Ohio Representatives Wes Retherford and Ron Hood introduced House Bill 35 (HB35) on Tuesday, February 10, 2015. The bill, which would prohibit the seizure, registration and/or ban of firearms has 9 Cosponsors and has been referred to the House State Government Committee.
If passed, HB35 would “prohibit any agency and its employees and agents from seizing or authorizing the seizure of any firearm from any person lawfully in possession or control of the firearm except when a law enforcement officer reasonably believes the immediate seizure of the firearm is necessary for the safety of the officer or another person or to preserve the firearm as evidence, to prohibit the establishment of a firearm registry, and to prohibit law enforcement officers and international agents from enforcing a firearms registration requirement or firearm ban.”
HB35 was initially referred to the Government Accountability and Oversight Committee, but has since been reassigned to the State Government Committee which is chaired by a strong 2A supporter and HB35 cosponsor Rep. Ron Maag. Sponsor Rep. Ron Hood and another cosponsor Rep. John Becker also sit on this committee.
This same exact bill was introduced in March of 2013 (HB99), but died a slow death in the State and Local Government Committee despite support from the Tenth Amendment Center, Gun Owners of America, National Association for Gun Rights and Buckeye Firearms Association, Ohio’s preeminent pro-gun lobby. With Rep. Maag at the helm of the State Government Committee this session, HB35 has a much better chance of passing out of committee.
LEGAL AND CONSTITUTIONAL BASIS
Based on James Madison’s advice for states and individuals in Federalist #46, a “refusal to cooperate with officers of the Union” is an extremely effectively method to bring down federal gun control measures because most enforcement actions rely on help, support and leadership in the states.
Fox News senior judicial analyst Judge Andrew Napolitano agreed. In a recent televised discussion on the issue, he noted that a single state taking this step would make federal gun laws “nearly impossible” to enforce.
Refusing to participate with federal enforcement is not just an effective method, it has also been sanctioned by the Supreme Court in a number of major cases, dating from 1842.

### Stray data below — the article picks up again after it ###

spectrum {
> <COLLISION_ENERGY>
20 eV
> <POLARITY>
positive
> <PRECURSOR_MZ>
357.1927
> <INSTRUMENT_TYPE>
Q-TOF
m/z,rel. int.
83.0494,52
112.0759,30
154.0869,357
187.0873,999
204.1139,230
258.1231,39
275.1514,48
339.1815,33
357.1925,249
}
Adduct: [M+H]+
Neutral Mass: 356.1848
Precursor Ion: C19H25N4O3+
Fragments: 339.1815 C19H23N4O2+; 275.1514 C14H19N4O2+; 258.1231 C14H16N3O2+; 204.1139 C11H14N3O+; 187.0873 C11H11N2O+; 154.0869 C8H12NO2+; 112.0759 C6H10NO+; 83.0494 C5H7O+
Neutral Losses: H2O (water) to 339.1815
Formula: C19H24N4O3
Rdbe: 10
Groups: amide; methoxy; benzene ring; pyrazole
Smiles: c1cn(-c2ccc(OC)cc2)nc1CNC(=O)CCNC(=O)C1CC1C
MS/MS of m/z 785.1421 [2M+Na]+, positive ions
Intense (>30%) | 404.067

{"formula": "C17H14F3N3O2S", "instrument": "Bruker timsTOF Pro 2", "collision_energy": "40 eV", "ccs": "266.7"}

The 1997 case, Printz v. US serves as the cornerstone. In it, Justice Scalia held:
The Federal Government may neither issue directives requiring the States to address particular problems, nor command the States’ officers, or those of their political subdivisions, to administer or enforce a federal regulatory program.
As noted Georgetown Law Constitutional Scholar Randy Barnett has said, “This line of cases is now 20 years old and considered well settled.”
Introduction comes at a time when more than a dozen other states are considering similar bills, building momentum and support for the effort to block federal gun control at the state level. Similar bills have already been filed for 2015 in Texas, Oklahoma, Arizona, Montana, Minnesota, Illinois, Kentucky, Tennessee, Mississippi, South Carolina, West Virginia, Pennsylvania and New Hampshire and several more states are expected to do the same. Since 2013, Idaho, Alaska and Kansas have already passed into law legislation that pushes back at federal gun control measures with this same strategy.
Contact info here: http://openstates.org/find_your_legislator
Scott Landreth is the Ohio Chapter Coordinator for the Tenth Amendment Center, a national think tank that serves as a forum for the study and exploration of state and individual sovereignty issues, focusing primarily on the decentralization of federal government power as required by the Constitution. Send him e-mail to firstname.lastname@example.org.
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